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Malaysia expels North Korean ambassador over Kim Jong Nam probe criticism


Kim Jong Nam died after an incident at Kuala Lumpur International Airport (AP Photo/Daniel Chan)

Kim Jong Nam died after an incident at Kuala Lumpur International Airport (AP Photo/Daniel Chan)

Kim Jong Nam died after an incident at Kuala Lumpur International Airport (AP Photo/Daniel Chan)

The Malaysian government has expelled North Korea's ambassador for criticising the investigation into the killing of Kim Jong Nam.

Foreign minister Anifah Aman said in a statement that a notice was sent to the North Korean Embassy on Saturday saying ambassador Kang Chol must leave the country within 48 hours.

He said that earlier in the week, Malaysia demanded North Korea apologises for criticising the investigation into the February 13 killing of the North Korean leader's estranged half brother at Kuala Lumpur International Airport.

He said no apology had come and none appears forthcoming, so Malaysia has decided to expel the ambassador.

"It should be made clear, Malaysia will react strongly against any insults made against it or any attempt to tarnish its reputation," Anifah said.

The death of Kim, the half brother of Kim Jong Un, has unleashed a diplomatic battle between Malaysia and North Korea.

Authorities said Kim was killed within 20 minutes after two women smeared his face with VX, a banned nerve agent considered a weapon of mass destruction.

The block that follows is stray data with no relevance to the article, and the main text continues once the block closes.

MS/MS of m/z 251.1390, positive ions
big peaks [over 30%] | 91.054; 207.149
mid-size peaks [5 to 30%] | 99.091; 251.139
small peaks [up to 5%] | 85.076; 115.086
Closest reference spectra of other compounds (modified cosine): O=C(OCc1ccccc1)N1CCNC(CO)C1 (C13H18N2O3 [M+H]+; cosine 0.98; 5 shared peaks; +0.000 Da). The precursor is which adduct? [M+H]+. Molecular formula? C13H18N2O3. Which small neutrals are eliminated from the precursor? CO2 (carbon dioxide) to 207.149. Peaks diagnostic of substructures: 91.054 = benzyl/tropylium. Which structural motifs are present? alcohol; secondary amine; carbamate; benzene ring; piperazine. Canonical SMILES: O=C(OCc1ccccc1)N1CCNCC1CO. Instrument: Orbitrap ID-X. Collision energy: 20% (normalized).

Ambassador Kang Chol's expulsion came just days after Malaysia said it would scrap visa-free entry for North Koreans and expressed concern over the use of the nerve agent.

Anifah had said this was an "indication of the government's concern that Malaysia may have been used for illegal activities".

Earlier Saturday, a North Korean chemist deported from Malaysia accused police of threatening to kill his family unless he confessed to killing Kim.

Ri Jong Chol, who was released after police said there was insufficient evidence to charge him, spoke to reporters in Beijing while on his way to Pyongyang.

Ri said that he was not at the airport the day Kim was killed, but that police accused him of being a mastermind and presented him with "fake evidence".

He said they showed him a picture of his wife and two children, who were staying with him in Kuala Lumpur, and threatened to kill them.

"These men kept telling me to admit to the crime, and if not, my whole family would be killed, and you too won't be safe. If you accept everything, you can live a good life in Malaysia," Ri said.

"This is when I realised that it was a trap, they were plotting to tarnish my country's reputation."

Two women, one Indonesian, one Vietnamese, have been charged with murder in the case, although both reportedly say they were duped into thinking they were playing a harmless prank.

Malaysia is looking for seven other North Korean suspects, four of whom are believed to have left the country on the day of the killing.

North Korea earlier had rejected Malaysia's post mortem finding that VX killed Kim.

Ri Tong Il, a former North Korean deputy ambassador to the United Nations, said he probably died of a heart attack because he suffered from heart disease, diabetes and high blood pressure.

Malaysia's finding that VX killed Kim boosted speculation that North Korea orchestrated the attack.

Experts say the oily poison was almost certainly produced in a sophisticated state weapons laboratory, and North Korea is widely believed to possess large quantities of chemical weapons, including VX.

North Korea is trying to retrieve Kim's body, but has not acknowledged that the victim is Kim Jong Un's half brother, as Malaysian government officials have confirmed.

Kim Jong Nam reportedly fell out of favour with his father, the late Kim Jong Il, in 2001, when he was caught trying to enter Japan on a false passport to visit Tokyo Disneyland.


PA Media